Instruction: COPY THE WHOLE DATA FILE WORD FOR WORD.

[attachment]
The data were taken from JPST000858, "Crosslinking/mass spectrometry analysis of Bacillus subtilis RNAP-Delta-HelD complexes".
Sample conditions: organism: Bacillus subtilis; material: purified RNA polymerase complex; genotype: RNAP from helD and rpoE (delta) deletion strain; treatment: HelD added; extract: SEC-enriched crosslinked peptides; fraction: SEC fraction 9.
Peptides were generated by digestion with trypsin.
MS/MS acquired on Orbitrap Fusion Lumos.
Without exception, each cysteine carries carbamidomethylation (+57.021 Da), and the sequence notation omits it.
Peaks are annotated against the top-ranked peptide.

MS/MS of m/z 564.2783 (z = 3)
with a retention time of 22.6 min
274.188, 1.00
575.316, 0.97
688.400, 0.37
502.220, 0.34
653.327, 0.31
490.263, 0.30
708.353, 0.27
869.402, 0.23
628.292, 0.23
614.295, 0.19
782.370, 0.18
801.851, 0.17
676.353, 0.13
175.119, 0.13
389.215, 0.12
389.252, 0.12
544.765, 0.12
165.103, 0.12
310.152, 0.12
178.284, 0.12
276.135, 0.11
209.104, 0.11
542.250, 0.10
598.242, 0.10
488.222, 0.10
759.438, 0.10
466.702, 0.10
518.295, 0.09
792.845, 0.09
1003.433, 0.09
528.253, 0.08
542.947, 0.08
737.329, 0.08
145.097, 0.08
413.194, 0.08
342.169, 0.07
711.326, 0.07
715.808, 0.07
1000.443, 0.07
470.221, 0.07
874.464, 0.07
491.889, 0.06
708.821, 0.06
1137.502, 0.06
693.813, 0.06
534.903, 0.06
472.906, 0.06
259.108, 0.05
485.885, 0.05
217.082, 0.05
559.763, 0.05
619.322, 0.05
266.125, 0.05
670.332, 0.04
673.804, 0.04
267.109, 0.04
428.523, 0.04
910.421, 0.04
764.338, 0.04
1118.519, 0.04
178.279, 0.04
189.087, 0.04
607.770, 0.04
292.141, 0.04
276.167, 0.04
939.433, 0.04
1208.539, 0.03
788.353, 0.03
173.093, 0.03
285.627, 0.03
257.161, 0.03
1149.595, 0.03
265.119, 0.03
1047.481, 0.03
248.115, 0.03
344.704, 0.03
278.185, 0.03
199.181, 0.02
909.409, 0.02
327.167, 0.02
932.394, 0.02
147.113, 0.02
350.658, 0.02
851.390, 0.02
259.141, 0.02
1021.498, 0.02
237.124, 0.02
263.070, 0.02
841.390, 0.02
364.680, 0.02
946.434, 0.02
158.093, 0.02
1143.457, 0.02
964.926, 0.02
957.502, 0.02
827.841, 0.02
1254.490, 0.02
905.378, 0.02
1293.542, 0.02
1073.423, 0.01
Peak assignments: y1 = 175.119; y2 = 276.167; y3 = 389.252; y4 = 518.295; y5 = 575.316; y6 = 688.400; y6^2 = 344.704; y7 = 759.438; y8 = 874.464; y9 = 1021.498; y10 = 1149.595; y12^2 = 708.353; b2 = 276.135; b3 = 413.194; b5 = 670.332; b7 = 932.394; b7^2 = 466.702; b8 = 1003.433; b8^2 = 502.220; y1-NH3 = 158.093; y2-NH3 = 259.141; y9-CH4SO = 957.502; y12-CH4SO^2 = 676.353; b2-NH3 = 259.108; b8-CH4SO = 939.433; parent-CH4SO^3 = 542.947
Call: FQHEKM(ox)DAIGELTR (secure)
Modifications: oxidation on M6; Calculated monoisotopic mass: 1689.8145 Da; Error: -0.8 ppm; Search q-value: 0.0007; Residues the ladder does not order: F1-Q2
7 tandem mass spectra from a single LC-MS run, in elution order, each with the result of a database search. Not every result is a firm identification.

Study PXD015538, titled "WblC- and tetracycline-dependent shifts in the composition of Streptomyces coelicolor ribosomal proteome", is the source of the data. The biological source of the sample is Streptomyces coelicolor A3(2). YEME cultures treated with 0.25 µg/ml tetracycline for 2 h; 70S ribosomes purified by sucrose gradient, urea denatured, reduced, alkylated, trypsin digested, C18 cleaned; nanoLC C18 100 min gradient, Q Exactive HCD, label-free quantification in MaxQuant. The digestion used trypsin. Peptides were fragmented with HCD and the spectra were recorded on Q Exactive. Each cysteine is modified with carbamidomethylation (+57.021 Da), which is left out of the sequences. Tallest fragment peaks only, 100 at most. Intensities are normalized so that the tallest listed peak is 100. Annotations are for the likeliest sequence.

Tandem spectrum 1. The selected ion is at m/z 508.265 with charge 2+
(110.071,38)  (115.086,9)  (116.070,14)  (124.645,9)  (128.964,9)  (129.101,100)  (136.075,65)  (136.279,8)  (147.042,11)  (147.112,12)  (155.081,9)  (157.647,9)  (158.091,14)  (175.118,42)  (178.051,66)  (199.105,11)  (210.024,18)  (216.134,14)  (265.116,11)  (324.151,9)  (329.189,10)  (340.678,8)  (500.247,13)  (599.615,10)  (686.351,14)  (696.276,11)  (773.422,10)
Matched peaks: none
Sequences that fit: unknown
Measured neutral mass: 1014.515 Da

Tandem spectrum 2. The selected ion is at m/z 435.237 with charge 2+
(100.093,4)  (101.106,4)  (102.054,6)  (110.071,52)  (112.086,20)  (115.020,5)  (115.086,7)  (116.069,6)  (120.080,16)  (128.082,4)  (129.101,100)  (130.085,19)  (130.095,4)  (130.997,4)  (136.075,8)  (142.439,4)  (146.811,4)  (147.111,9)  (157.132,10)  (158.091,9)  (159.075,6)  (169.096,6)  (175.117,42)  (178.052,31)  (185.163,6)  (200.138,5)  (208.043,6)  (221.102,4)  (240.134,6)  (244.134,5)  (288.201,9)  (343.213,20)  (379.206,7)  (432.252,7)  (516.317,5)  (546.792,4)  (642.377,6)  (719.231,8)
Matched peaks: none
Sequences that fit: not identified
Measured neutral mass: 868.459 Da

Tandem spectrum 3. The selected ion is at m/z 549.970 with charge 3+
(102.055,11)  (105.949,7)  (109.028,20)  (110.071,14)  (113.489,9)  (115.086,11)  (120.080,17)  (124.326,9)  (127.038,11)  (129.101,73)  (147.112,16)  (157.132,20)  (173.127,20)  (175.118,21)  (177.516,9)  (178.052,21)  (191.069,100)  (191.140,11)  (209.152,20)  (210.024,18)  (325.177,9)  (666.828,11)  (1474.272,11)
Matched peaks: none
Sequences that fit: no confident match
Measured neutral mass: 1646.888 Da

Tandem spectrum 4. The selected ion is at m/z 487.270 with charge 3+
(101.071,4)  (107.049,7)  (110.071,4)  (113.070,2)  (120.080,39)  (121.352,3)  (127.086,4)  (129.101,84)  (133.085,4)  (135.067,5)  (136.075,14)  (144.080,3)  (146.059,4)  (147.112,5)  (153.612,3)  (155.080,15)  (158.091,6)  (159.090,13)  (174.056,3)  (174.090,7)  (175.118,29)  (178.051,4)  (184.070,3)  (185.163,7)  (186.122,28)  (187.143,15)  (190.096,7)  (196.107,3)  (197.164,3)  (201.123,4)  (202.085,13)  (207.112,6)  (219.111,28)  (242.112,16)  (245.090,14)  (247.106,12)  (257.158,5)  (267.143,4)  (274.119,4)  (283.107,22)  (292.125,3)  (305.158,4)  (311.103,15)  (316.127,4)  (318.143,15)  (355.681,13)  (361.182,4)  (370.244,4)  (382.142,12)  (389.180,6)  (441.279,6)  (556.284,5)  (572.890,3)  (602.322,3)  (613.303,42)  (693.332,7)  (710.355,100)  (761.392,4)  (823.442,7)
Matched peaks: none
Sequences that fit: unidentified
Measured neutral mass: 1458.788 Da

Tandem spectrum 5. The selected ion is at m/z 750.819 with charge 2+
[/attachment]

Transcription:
The data were taken from JPST000858, "Crosslinking/mass spectrometry analysis of Bacillus subtilis RNAP-Delta-HelD complexes".
Sample conditions: organism: Bacillus subtilis; material: purified RNA polymerase complex; genotype: RNAP from helD and rpoE (delta) deletion strain; treatment: HelD added; extract: SEC-enriched crosslinked peptides; fraction: SEC fraction 9.
Peptides were generated by digestion with trypsin.
MS/MS acquired on Orbitrap Fusion Lumos.
Without exception, each cysteine carries carbamidomethylation (+57.021 Da), and the sequence notation omits it.
Peaks are annotated against the top-ranked peptide.

MS/MS of m/z 564.2783 (z = 3)
with a retention time of 22.6 min
274.188, 1.00
575.316, 0.97
688.400, 0.37
502.220, 0.34
653.327, 0.31
490.263, 0.30
708.353, 0.27
869.402, 0.23
628.292, 0.23
614.295, 0.19
782.370, 0.18
801.851, 0.17
676.353, 0.13
175.119, 0.13
389.215, 0.12
389.252, 0.12
544.765, 0.12
165.103, 0.12
310.152, 0.12
178.284, 0.12
276.135, 0.11
209.104, 0.11
542.250, 0.10
598.242, 0.10
488.222, 0.10
759.438, 0.10
466.702, 0.10
518.295, 0.09
792.845, 0.09
1003.433, 0.09
528.253, 0.08
542.947, 0.08
737.329, 0.08
145.097, 0.08
413.194, 0.08
342.169, 0.07
711.326, 0.07
715.808, 0.07
1000.443, 0.07
470.221, 0.07
874.464, 0.07
491.889, 0.06
708.821, 0.06
1137.502, 0.06
693.813, 0.06
534.903, 0.06
472.906, 0.06
259.108, 0.05
485.885, 0.05
217.082, 0.05
559.763, 0.05
619.322, 0.05
266.125, 0.05
670.332, 0.04
673.804, 0.04
267.109, 0.04
428.523, 0.04
910.421, 0.04
764.338, 0.04
1118.519, 0.04
178.279, 0.04
189.087, 0.04
607.770, 0.04
292.141, 0.04
276.167, 0.04
939.433, 0.04
1208.539, 0.03
788.353, 0.03
173.093, 0.03
285.627, 0.03
257.161, 0.03
1149.595, 0.03
265.119, 0.03
1047.481, 0.03
248.115, 0.03
344.704, 0.03
278.185, 0.03
199.181, 0.02
909.409, 0.02
327.167, 0.02
932.394, 0.02
147.113, 0.02
350.658, 0.02
851.390, 0.02
259.141, 0.02
1021.498, 0.02
237.124, 0.02
263.070, 0.02
841.390, 0.02
364.680, 0.02
946.434, 0.02
158.093, 0.02
1143.457, 0.02
964.926, 0.02
957.502, 0.02
827.841, 0.02
1254.490, 0.02
905.378, 0.02
1293.542, 0.02
1073.423, 0.01
Peak assignments: y1 = 175.119; y2 = 276.167; y3 = 389.252; y4 = 518.295; y5 = 575.316; y6 = 688.400; y6^2 = 344.704; y7 = 759.438; y8 = 874.464; y9 = 1021.498; y10 = 1149.595; y12^2 = 708.353; b2 = 276.135; b3 = 413.194; b5 = 670.332; b7 = 932.394; b7^2 = 466.702; b8 = 1003.433; b8^2 = 502.220; y1-NH3 = 158.093; y2-NH3 = 259.141; y9-CH4SO = 957.502; y12-CH4SO^2 = 676.353; b2-NH3 = 259.108; b8-CH4SO = 939.433; parent-CH4SO^3 = 542.947
Call: FQHEKM(ox)DAIGELTR (secure)
Modifications: oxidation on M6; Calculated monoisotopic mass: 1689.8145 Da; Error: -0.8 ppm; Search q-value: 0.0007; Residues the ladder does not order: F1-Q2
7 tandem mass spectra from a single LC-MS run, in elution order, each with the result of a database search. Not every result is a firm identification.

Study PXD015538, titled "WblC- and tetracycline-dependent shifts in the composition of Streptomyces coelicolor ribosomal proteome", is the source of the data. The biological source of the sample is Streptomyces coelicolor A3(2). YEME cultures treated with 0.25 µg/ml tetracycline for 2 h; 70S ribosomes purified by sucrose gradient, urea denatured, reduced, alkylated, trypsin digested, C18 cleaned; nanoLC C18 100 min gradient, Q Exactive HCD, label-free quantification in MaxQuant. The digestion used trypsin. Peptides were fragmented with HCD and the spectra were recorded on Q Exactive. Each cysteine is modified with carbamidomethylation (+57.021 Da), which is left out of the sequences. Tallest fragment peaks only, 100 at most. Intensities are normalized so that the tallest listed peak is 100. Annotations are for the likeliest sequence.

Tandem spectrum 1. The selected ion is at m/z 508.265 with charge 2+
(110.071,38)  (115.086,9)  (116.070,14)  (124.645,9)  (128.964,9)  (129.101,100)  (136.075,65)  (136.279,8)  (147.042,11)  (147.112,12)  (155.081,9)  (157.647,9)  (158.091,14)  (175.118,42)  (178.051,66)  (199.105,11)  (210.024,18)  (216.134,14)  (265.116,11)  (324.151,9)  (329.189,10)  (340.678,8)  (500.247,13)  (599.615,10)  (686.351,14)  (696.276,11)  (773.422,10)
Matched peaks: none
Sequences that fit: unknown
Measured neutral mass: 1014.515 Da

Tandem spectrum 2. The selected ion is at m/z 435.237 with charge 2+
(100.093,4)  (101.106,4)  (102.054,6)  (110.071,52)  (112.086,20)  (115.020,5)  (115.086,7)  (116.069,6)  (120.080,16)  (128.082,4)  (129.101,100)  (130.085,19)  (130.095,4)  (130.997,4)  (136.075,8)  (142.439,4)  (146.811,4)  (147.111,9)  (157.132,10)  (158.091,9)  (159.075,6)  (169.096,6)  (175.117,42)  (178.052,31)  (185.163,6)  (200.138,5)  (208.043,6)  (221.102,4)  (240.134,6)  (244.134,5)  (288.201,9)  (343.213,20)  (379.206,7)  (432.252,7)  (516.317,5)  (546.792,4)  (642.377,6)  (719.231,8)
Matched peaks: none
Sequences that fit: not identified
Measured neutral mass: 868.459 Da

Tandem spectrum 3. The selected ion is at m/z 549.970 with charge 3+
(102.055,11)  (105.949,7)  (109.028,20)  (110.071,14)  (113.489,9)  (115.086,11)  (120.080,17)  (124.326,9)  (127.038,11)  (129.101,73)  (147.112,16)  (157.132,20)  (173.127,20)  (175.118,21)  (177.516,9)  (178.052,21)  (191.069,100)  (191.140,11)  (209.152,20)  (210.024,18)  (325.177,9)  (666.828,11)  (1474.272,11)
Matched peaks: none
Sequences that fit: no confident match
Measured neutral mass: 1646.888 Da

Tandem spectrum 4. The selected ion is at m/z 487.270 with charge 3+
(101.071,4)  (107.049,7)  (110.071,4)  (113.070,2)  (120.080,39)  (121.352,3)  (127.086,4)  (129.101,84)  (133.085,4)  (135.067,5)  (136.075,14)  (144.080,3)  (146.059,4)  (147.112,5)  (153.612,3)  (155.080,15)  (158.091,6)  (159.090,13)  (174.056,3)  (174.090,7)  (175.118,29)  (178.051,4)  (184.070,3)  (185.163,7)  (186.122,28)  (187.143,15)  (190.096,7)  (196.107,3)  (197.164,3)  (201.123,4)  (202.085,13)  (207.112,6)  (219.111,28)  (242.112,16)  (245.090,14)  (247.106,12)  (257.158,5)  (267.143,4)  (274.119,4)  (283.107,22)  (292.125,3)  (305.158,4)  (311.103,15)  (316.127,4)  (318.143,15)  (355.681,13)  (361.182,4)  (370.244,4)  (382.142,12)  (389.180,6)  (441.279,6)  (556.284,5)  (572.890,3)  (602.322,3)  (613.303,42)  (693.332,7)  (710.355,100)  (761.392,4)  (823.442,7)
Matched peaks: none
Sequences that fit: unidentified
Measured neutral mass: 1458.788 Da

Tandem spectrum 5. The selected ion is at m/z 750.819 with charge 2+